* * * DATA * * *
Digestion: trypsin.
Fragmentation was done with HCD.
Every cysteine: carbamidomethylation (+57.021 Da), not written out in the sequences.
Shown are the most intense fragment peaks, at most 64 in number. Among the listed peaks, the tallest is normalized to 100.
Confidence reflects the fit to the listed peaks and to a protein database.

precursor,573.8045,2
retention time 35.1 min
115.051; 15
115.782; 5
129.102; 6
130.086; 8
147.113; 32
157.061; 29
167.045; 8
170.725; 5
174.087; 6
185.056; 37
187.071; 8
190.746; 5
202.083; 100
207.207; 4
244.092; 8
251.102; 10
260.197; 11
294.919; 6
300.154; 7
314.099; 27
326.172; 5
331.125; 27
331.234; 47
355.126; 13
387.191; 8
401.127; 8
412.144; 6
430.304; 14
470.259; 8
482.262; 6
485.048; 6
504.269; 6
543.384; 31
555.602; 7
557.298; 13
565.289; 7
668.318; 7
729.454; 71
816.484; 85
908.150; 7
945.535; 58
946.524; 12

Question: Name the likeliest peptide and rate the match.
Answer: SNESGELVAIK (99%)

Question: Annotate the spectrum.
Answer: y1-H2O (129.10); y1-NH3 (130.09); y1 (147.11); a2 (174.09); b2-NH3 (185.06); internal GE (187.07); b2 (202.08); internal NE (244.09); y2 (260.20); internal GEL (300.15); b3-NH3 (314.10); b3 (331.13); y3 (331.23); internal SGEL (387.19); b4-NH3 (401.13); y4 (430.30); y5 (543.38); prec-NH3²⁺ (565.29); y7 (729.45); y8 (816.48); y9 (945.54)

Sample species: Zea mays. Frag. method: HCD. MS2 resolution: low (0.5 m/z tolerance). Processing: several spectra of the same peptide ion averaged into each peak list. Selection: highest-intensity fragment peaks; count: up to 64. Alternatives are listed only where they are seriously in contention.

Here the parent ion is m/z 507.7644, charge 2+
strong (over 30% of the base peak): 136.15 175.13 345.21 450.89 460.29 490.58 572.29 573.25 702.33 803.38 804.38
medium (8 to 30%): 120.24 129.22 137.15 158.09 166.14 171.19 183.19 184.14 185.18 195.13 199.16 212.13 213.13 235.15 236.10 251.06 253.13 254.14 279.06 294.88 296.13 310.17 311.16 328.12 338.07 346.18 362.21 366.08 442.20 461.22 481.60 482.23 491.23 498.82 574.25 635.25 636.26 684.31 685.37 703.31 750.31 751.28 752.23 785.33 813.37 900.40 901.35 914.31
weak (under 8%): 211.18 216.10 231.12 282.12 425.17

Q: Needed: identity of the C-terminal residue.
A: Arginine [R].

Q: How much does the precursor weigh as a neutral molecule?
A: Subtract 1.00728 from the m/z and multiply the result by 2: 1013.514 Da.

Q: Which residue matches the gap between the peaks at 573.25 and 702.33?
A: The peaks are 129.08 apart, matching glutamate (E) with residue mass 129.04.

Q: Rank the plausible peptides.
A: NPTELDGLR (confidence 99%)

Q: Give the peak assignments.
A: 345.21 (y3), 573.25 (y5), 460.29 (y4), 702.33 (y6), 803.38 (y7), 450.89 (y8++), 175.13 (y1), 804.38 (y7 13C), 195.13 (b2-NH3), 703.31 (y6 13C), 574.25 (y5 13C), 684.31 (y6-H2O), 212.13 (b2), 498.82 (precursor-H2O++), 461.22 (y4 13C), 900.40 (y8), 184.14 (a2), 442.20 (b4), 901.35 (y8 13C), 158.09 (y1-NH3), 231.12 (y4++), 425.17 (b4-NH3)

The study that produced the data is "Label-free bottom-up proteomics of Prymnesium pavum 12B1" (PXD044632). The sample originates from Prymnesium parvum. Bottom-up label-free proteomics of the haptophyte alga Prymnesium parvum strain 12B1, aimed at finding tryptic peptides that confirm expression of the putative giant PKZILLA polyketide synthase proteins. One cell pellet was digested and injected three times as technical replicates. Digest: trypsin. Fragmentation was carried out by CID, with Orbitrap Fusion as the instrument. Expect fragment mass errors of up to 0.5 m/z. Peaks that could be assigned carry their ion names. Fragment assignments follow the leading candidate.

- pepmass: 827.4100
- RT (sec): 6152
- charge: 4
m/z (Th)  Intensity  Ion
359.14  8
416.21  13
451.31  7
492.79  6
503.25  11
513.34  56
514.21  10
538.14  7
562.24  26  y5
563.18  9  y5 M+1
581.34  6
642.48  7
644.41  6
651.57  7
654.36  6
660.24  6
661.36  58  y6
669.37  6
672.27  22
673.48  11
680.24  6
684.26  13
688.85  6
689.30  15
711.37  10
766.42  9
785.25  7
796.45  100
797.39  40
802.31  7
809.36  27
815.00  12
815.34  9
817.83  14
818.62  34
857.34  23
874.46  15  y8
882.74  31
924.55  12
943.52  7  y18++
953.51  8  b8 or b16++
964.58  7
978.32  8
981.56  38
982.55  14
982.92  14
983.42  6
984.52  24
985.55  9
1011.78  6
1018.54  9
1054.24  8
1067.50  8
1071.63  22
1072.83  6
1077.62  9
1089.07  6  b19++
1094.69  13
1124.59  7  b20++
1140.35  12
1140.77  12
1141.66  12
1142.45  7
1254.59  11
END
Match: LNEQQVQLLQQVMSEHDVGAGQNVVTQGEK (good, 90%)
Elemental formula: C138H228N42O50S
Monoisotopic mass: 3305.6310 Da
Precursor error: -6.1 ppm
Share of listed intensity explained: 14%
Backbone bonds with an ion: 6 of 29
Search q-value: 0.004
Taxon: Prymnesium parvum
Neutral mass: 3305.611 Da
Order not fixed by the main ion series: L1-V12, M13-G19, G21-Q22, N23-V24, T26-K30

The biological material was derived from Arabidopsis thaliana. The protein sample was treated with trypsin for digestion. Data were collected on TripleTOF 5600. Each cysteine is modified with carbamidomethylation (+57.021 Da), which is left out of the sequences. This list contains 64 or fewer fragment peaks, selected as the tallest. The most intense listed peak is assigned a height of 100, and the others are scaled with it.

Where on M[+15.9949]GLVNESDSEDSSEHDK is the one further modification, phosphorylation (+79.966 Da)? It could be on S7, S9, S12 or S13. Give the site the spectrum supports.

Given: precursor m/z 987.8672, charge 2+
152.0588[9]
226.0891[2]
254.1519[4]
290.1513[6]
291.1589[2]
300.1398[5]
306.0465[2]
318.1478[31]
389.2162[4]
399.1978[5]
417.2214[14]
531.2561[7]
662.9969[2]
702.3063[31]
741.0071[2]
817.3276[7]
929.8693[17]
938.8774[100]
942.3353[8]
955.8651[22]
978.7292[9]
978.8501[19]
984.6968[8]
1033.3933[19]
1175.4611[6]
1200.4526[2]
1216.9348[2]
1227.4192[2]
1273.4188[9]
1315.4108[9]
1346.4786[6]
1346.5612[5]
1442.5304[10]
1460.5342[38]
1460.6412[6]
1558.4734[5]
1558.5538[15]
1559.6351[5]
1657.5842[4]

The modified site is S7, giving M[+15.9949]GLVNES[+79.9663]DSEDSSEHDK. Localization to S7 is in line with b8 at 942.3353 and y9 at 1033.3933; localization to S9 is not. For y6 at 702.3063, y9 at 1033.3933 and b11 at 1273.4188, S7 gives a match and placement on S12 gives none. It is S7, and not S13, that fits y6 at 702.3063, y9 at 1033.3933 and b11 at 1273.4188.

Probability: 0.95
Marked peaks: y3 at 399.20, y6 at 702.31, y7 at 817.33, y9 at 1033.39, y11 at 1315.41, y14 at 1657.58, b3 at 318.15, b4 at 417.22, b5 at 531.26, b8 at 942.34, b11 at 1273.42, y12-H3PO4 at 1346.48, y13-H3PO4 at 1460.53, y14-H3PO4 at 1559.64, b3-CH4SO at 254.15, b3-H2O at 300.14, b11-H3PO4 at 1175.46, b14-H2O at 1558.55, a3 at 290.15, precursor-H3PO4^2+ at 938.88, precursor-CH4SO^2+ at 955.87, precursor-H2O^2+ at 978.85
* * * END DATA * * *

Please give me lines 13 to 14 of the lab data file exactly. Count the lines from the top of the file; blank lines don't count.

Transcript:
157.061; 29
167.045; 8